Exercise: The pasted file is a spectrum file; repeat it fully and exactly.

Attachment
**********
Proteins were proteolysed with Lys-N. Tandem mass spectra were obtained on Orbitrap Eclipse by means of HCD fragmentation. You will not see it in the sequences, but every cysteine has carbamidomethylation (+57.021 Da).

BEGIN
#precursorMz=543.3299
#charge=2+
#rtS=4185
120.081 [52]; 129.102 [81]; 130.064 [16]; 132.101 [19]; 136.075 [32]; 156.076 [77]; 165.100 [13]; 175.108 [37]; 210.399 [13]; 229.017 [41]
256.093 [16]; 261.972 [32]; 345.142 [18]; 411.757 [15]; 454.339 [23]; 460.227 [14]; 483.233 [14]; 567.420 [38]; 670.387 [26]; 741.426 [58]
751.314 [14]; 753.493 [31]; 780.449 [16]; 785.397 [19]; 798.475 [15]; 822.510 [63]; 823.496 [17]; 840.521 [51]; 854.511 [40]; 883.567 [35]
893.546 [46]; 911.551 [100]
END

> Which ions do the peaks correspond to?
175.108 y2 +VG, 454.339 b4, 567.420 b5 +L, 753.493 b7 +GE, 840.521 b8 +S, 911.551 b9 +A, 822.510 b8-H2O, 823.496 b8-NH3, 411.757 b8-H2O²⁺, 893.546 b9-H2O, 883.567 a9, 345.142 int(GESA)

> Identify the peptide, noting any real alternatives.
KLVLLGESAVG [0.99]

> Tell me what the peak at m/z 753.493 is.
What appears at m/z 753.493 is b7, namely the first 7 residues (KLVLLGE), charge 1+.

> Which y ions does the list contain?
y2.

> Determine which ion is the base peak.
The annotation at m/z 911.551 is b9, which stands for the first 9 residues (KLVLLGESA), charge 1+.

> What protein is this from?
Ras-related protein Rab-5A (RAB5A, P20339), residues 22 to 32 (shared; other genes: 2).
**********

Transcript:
Proteins were proteolysed with Lys-N. Tandem mass spectra were obtained on Orbitrap Eclipse by means of HCD fragmentation. You will not see it in the sequences, but every cysteine has carbamidomethylation (+57.021 Da).

BEGIN
#precursorMz=543.3299
#charge=2+
#rtS=4185
120.081 [52]; 129.102 [81]; 130.064 [16]; 132.101 [19]; 136.075 [32]; 156.076 [77]; 165.100 [13]; 175.108 [37]; 210.399 [13]; 229.017 [41]
256.093 [16]; 261.972 [32]; 345.142 [18]; 411.757 [15]; 454.339 [23]; 460.227 [14]; 483.233 [14]; 567.420 [38]; 670.387 [26]; 741.426 [58]
751.314 [14]; 753.493 [31]; 780.449 [16]; 785.397 [19]; 798.475 [15]; 822.510 [63]; 823.496 [17]; 840.521 [51]; 854.511 [40]; 883.567 [35]
893.546 [46]; 911.551 [100]
END

> Which ions do the peaks correspond to?
175.108 y2 +VG, 454.339 b4, 567.420 b5 +L, 753.493 b7 +GE, 840.521 b8 +S, 911.551 b9 +A, 822.510 b8-H2O, 823.496 b8-NH3, 411.757 b8-H2O²⁺, 893.546 b9-H2O, 883.567 a9, 345.142 int(GESA)

> Identify the peptide, noting any real alternatives.
KLVLLGESAVG [0.99]

> Tell me what the peak at m/z 753.493 is.
What appears at m/z 753.493 is b7, namely the first 7 residues (KLVLLGE), charge 1+.

> Which y ions does the list contain?
y2.

> Determine which ion is the base peak.
The annotation at m/z 911.551 is b9, which stands for the first 9 residues (KLVLLGESA), charge 1+.

> What protein is this from?
Ras-related protein Rab-5A (RAB5A, P20339), residues 22 to 32 (shared; other genes: 2).